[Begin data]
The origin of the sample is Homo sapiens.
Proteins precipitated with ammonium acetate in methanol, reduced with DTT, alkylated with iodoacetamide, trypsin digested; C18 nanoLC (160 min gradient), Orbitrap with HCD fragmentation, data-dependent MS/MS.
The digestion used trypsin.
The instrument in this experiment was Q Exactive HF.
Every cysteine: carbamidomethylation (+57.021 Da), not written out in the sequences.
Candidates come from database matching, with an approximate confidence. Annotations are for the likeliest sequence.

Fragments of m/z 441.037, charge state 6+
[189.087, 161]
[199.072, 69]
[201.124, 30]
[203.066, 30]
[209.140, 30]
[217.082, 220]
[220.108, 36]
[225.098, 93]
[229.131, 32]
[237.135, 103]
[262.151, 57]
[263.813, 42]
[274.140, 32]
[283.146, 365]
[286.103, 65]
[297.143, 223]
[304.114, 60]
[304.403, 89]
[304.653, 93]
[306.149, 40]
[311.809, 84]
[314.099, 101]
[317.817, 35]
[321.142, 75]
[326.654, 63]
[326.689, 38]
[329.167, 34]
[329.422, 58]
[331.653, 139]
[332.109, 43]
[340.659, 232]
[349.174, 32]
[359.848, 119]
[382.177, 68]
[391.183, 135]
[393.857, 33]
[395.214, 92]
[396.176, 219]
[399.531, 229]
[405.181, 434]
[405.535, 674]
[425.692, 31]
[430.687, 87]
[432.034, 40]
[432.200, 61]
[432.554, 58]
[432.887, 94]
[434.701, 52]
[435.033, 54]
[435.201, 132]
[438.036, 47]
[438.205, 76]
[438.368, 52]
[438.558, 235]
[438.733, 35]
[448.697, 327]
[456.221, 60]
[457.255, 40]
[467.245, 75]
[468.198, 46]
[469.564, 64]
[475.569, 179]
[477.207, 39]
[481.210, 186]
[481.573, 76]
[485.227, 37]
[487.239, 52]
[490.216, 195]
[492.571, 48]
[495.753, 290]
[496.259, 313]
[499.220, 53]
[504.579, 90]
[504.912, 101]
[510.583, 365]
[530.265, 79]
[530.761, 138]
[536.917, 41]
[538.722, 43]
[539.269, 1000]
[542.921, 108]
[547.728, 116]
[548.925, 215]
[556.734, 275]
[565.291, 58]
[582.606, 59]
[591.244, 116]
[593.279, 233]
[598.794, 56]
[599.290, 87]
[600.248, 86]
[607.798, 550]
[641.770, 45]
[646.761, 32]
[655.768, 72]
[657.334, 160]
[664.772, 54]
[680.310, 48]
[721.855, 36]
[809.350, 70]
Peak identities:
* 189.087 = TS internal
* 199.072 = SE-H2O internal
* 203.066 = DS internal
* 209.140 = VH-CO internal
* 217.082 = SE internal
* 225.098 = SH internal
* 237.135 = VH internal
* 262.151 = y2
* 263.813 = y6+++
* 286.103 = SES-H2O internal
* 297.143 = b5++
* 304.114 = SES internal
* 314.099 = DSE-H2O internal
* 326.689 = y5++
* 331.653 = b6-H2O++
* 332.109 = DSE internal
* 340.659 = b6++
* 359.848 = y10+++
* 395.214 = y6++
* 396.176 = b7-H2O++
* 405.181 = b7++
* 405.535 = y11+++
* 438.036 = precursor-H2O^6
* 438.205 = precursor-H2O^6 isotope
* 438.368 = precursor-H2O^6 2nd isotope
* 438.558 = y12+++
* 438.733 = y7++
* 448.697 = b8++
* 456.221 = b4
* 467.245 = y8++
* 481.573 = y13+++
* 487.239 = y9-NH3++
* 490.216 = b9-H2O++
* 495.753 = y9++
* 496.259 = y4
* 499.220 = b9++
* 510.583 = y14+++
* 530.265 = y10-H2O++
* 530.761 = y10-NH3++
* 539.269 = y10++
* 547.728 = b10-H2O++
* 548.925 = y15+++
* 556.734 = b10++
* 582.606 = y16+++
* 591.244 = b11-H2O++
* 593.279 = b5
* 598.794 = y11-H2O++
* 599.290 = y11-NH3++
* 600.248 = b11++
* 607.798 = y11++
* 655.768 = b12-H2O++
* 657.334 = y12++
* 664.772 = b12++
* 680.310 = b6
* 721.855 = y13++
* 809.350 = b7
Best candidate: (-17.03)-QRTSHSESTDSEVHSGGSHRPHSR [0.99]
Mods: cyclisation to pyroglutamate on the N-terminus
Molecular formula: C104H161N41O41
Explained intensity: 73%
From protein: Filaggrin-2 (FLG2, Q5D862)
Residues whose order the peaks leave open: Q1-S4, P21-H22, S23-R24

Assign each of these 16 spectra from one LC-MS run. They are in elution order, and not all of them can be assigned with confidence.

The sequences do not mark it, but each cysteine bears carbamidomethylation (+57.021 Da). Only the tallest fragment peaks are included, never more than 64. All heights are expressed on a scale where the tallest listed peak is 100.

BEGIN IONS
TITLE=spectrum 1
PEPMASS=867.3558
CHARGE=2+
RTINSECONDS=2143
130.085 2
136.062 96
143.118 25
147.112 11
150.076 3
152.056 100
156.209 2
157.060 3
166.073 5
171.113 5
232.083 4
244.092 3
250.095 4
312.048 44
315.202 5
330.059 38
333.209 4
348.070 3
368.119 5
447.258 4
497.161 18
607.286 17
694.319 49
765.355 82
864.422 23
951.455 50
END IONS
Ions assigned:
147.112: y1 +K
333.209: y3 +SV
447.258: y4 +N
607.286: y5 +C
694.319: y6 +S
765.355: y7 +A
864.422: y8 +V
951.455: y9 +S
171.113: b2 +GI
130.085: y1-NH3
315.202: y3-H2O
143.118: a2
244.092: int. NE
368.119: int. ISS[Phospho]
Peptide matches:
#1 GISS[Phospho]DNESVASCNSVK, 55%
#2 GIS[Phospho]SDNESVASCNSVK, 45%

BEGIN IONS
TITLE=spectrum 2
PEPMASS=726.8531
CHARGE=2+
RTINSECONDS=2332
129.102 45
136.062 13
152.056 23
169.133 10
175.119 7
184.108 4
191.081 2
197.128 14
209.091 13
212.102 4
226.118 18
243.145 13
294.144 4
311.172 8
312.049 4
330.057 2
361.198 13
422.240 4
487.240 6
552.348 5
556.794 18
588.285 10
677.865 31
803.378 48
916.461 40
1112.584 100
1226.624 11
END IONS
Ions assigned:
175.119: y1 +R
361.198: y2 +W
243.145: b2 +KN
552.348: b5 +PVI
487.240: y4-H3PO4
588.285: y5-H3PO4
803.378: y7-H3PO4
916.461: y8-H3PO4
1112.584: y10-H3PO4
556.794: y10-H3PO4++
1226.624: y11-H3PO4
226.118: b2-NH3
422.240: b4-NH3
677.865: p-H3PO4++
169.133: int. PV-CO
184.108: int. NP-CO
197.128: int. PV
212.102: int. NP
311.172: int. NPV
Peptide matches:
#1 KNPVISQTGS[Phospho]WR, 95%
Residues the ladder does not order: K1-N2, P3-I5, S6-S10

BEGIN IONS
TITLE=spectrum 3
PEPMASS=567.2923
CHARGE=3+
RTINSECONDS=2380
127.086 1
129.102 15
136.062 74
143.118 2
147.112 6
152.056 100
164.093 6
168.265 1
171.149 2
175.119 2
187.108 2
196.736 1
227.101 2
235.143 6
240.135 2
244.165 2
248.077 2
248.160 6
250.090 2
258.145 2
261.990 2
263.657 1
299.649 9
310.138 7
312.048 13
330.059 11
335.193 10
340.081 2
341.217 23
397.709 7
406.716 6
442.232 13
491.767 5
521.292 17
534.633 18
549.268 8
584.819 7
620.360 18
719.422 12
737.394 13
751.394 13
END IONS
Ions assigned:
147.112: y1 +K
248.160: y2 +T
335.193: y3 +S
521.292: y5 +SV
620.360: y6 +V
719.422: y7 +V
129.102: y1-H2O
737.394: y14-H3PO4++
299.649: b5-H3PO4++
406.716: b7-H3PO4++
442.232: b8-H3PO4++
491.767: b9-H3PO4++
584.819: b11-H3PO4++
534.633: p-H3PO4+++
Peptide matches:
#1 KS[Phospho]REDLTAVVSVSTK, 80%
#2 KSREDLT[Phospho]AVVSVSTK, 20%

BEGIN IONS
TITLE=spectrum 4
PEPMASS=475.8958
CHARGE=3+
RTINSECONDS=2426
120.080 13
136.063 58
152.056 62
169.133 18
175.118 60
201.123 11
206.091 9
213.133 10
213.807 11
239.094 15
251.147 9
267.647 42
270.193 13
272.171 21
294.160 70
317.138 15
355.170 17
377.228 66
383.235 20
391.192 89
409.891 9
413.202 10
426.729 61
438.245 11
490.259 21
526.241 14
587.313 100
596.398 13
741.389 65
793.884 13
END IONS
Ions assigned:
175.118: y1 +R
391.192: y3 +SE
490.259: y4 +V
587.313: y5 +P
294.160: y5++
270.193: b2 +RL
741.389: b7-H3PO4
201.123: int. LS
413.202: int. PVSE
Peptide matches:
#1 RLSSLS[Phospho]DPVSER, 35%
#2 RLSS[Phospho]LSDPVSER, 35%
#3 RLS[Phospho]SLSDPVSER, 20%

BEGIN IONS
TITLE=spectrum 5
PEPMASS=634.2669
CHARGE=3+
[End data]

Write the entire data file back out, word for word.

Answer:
The origin of the sample is Homo sapiens.
Proteins precipitated with ammonium acetate in methanol, reduced with DTT, alkylated with iodoacetamide, trypsin digested; C18 nanoLC (160 min gradient), Orbitrap with HCD fragmentation, data-dependent MS/MS.
The digestion used trypsin.
The instrument in this experiment was Q Exactive HF.
Every cysteine: carbamidomethylation (+57.021 Da), not written out in the sequences.
Candidates come from database matching, with an approximate confidence. Annotations are for the likeliest sequence.

Fragments of m/z 441.037, charge state 6+
[189.087, 161]
[199.072, 69]
[201.124, 30]
[203.066, 30]
[209.140, 30]
[217.082, 220]
[220.108, 36]
[225.098, 93]
[229.131, 32]
[237.135, 103]
[262.151, 57]
[263.813, 42]
[274.140, 32]
[283.146, 365]
[286.103, 65]
[297.143, 223]
[304.114, 60]
[304.403, 89]
[304.653, 93]
[306.149, 40]
[311.809, 84]
[314.099, 101]
[317.817, 35]
[321.142, 75]
[326.654, 63]
[326.689, 38]
[329.167, 34]
[329.422, 58]
[331.653, 139]
[332.109, 43]
[340.659, 232]
[349.174, 32]
[359.848, 119]
[382.177, 68]
[391.183, 135]
[393.857, 33]
[395.214, 92]
[396.176, 219]
[399.531, 229]
[405.181, 434]
[405.535, 674]
[425.692, 31]
[430.687, 87]
[432.034, 40]
[432.200, 61]
[432.554, 58]
[432.887, 94]
[434.701, 52]
[435.033, 54]
[435.201, 132]
[438.036, 47]
[438.205, 76]
[438.368, 52]
[438.558, 235]
[438.733, 35]
[448.697, 327]
[456.221, 60]
[457.255, 40]
[467.245, 75]
[468.198, 46]
[469.564, 64]
[475.569, 179]
[477.207, 39]
[481.210, 186]
[481.573, 76]
[485.227, 37]
[487.239, 52]
[490.216, 195]
[492.571, 48]
[495.753, 290]
[496.259, 313]
[499.220, 53]
[504.579, 90]
[504.912, 101]
[510.583, 365]
[530.265, 79]
[530.761, 138]
[536.917, 41]
[538.722, 43]
[539.269, 1000]
[542.921, 108]
[547.728, 116]
[548.925, 215]
[556.734, 275]
[565.291, 58]
[582.606, 59]
[591.244, 116]
[593.279, 233]
[598.794, 56]
[599.290, 87]
[600.248, 86]
[607.798, 550]
[641.770, 45]
[646.761, 32]
[655.768, 72]
[657.334, 160]
[664.772, 54]
[680.310, 48]
[721.855, 36]
[809.350, 70]
Peak identities:
* 189.087 = TS internal
* 199.072 = SE-H2O internal
* 203.066 = DS internal
* 209.140 = VH-CO internal
* 217.082 = SE internal
* 225.098 = SH internal
* 237.135 = VH internal
* 262.151 = y2
* 263.813 = y6+++
* 286.103 = SES-H2O internal
* 297.143 = b5++
* 304.114 = SES internal
* 314.099 = DSE-H2O internal
* 326.689 = y5++
* 331.653 = b6-H2O++
* 332.109 = DSE internal
* 340.659 = b6++
* 359.848 = y10+++
* 395.214 = y6++
* 396.176 = b7-H2O++
* 405.181 = b7++
* 405.535 = y11+++
* 438.036 = precursor-H2O^6
* 438.205 = precursor-H2O^6 isotope
* 438.368 = precursor-H2O^6 2nd isotope
* 438.558 = y12+++
* 438.733 = y7++
* 448.697 = b8++
* 456.221 = b4
* 467.245 = y8++
* 481.573 = y13+++
* 487.239 = y9-NH3++
* 490.216 = b9-H2O++
* 495.753 = y9++
* 496.259 = y4
* 499.220 = b9++
* 510.583 = y14+++
* 530.265 = y10-H2O++
* 530.761 = y10-NH3++
* 539.269 = y10++
* 547.728 = b10-H2O++
* 548.925 = y15+++
* 556.734 = b10++
* 582.606 = y16+++
* 591.244 = b11-H2O++
* 593.279 = b5
* 598.794 = y11-H2O++
* 599.290 = y11-NH3++
* 600.248 = b11++
* 607.798 = y11++
* 655.768 = b12-H2O++
* 657.334 = y12++
* 664.772 = b12++
* 680.310 = b6
* 721.855 = y13++
* 809.350 = b7
Best candidate: (-17.03)-QRTSHSESTDSEVHSGGSHRPHSR [0.99]
Mods: cyclisation to pyroglutamate on the N-terminus
Molecular formula: C104H161N41O41
Explained intensity: 73%
From protein: Filaggrin-2 (FLG2, Q5D862)
Residues whose order the peaks leave open: Q1-S4, P21-H22, S23-R24

Assign each of these 16 spectra from one LC-MS run. They are in elution order, and not all of them can be assigned with confidence.

The sequences do not mark it, but each cysteine bears carbamidomethylation (+57.021 Da). Only the tallest fragment peaks are included, never more than 64. All heights are expressed on a scale where the tallest listed peak is 100.

BEGIN IONS
TITLE=spectrum 1
PEPMASS=867.3558
CHARGE=2+
RTINSECONDS=2143
130.085 2
136.062 96
143.118 25
147.112 11
150.076 3
152.056 100
156.209 2
157.060 3
166.073 5
171.113 5
232.083 4
244.092 3
250.095 4
312.048 44
315.202 5
330.059 38
333.209 4
348.070 3
368.119 5
447.258 4
497.161 18
607.286 17
694.319 49
765.355 82
864.422 23
951.455 50
END IONS
Ions assigned:
147.112: y1 +K
333.209: y3 +SV
447.258: y4 +N
607.286: y5 +C
694.319: y6 +S
765.355: y7 +A
864.422: y8 +V
951.455: y9 +S
171.113: b2 +GI
130.085: y1-NH3
315.202: y3-H2O
143.118: a2
244.092: int. NE
368.119: int. ISS[Phospho]
Peptide matches:
#1 GISS[Phospho]DNESVASCNSVK, 55%
#2 GIS[Phospho]SDNESVASCNSVK, 45%

BEGIN IONS
TITLE=spectrum 2
PEPMASS=726.8531
CHARGE=2+
RTINSECONDS=2332
129.102 45
136.062 13
152.056 23
169.133 10
175.119 7
184.108 4
191.081 2
197.128 14
209.091 13
212.102 4
226.118 18
243.145 13
294.144 4
311.172 8
312.049 4
330.057 2
361.198 13
422.240 4
487.240 6
552.348 5
556.794 18
588.285 10
677.865 31
803.378 48
916.461 40
1112.584 100
1226.624 11
END IONS
Ions assigned:
175.119: y1 +R
361.198: y2 +W
243.145: b2 +KN
552.348: b5 +PVI
487.240: y4-H3PO4
588.285: y5-H3PO4
803.378: y7-H3PO4
916.461: y8-H3PO4
1112.584: y10-H3PO4
556.794: y10-H3PO4++
1226.624: y11-H3PO4
226.118: b2-NH3
422.240: b4-NH3
677.865: p-H3PO4++
169.133: int. PV-CO
184.108: int. NP-CO
197.128: int. PV
212.102: int. NP
311.172: int. NPV
Peptide matches:
#1 KNPVISQTGS[Phospho]WR, 95%
Residues the ladder does not order: K1-N2, P3-I5, S6-S10

BEGIN IONS
TITLE=spectrum 3
PEPMASS=567.2923
CHARGE=3+
RTINSECONDS=2380
127.086 1
129.102 15
136.062 74
143.118 2
147.112 6
152.056 100
164.093 6
168.265 1
171.149 2
175.119 2
187.108 2
196.736 1
227.101 2
235.143 6
240.135 2
244.165 2
248.077 2
248.160 6
250.090 2
258.145 2
261.990 2
263.657 1
299.649 9
310.138 7
312.048 13
330.059 11
335.193 10
340.081 2
341.217 23
397.709 7
406.716 6
442.232 13
491.767 5
521.292 17
534.633 18
549.268 8
584.819 7
620.360 18
719.422 12
737.394 13
751.394 13
END IONS
Ions assigned:
147.112: y1 +K
248.160: y2 +T
335.193: y3 +S
521.292: y5 +SV
620.360: y6 +V
719.422: y7 +V
129.102: y1-H2O
737.394: y14-H3PO4++
299.649: b5-H3PO4++
406.716: b7-H3PO4++
442.232: b8-H3PO4++
491.767: b9-H3PO4++
584.819: b11-H3PO4++
534.633: p-H3PO4+++
Peptide matches:
#1 KS[Phospho]REDLTAVVSVSTK, 80%
#2 KSREDLT[Phospho]AVVSVSTK, 20%

BEGIN IONS
TITLE=spectrum 4
PEPMASS=475.8958
CHARGE=3+
RTINSECONDS=2426
120.080 13
136.063 58
152.056 62
169.133 18
175.118 60
201.123 11
206.091 9
213.133 10
213.807 11
239.094 15
251.147 9
267.647 42
270.193 13
272.171 21
294.160 70
317.138 15
355.170 17
377.228 66
383.235 20
391.192 89
409.891 9
413.202 10
426.729 61
438.245 11
490.259 21
526.241 14
587.313 100
596.398 13
741.389 65
793.884 13
END IONS
Ions assigned:
175.118: y1 +R
391.192: y3 +SE
490.259: y4 +V
587.313: y5 +P
294.160: y5++
270.193: b2 +RL
741.389: b7-H3PO4
201.123: int. LS
413.202: int. PVSE
Peptide matches:
#1 RLSSLS[Phospho]DPVSER, 35%
#2 RLSS[Phospho]LSDPVSER, 35%
#3 RLS[Phospho]SLSDPVSER, 20%

BEGIN IONS
TITLE=spectrum 5
PEPMASS=634.2669
CHARGE=3+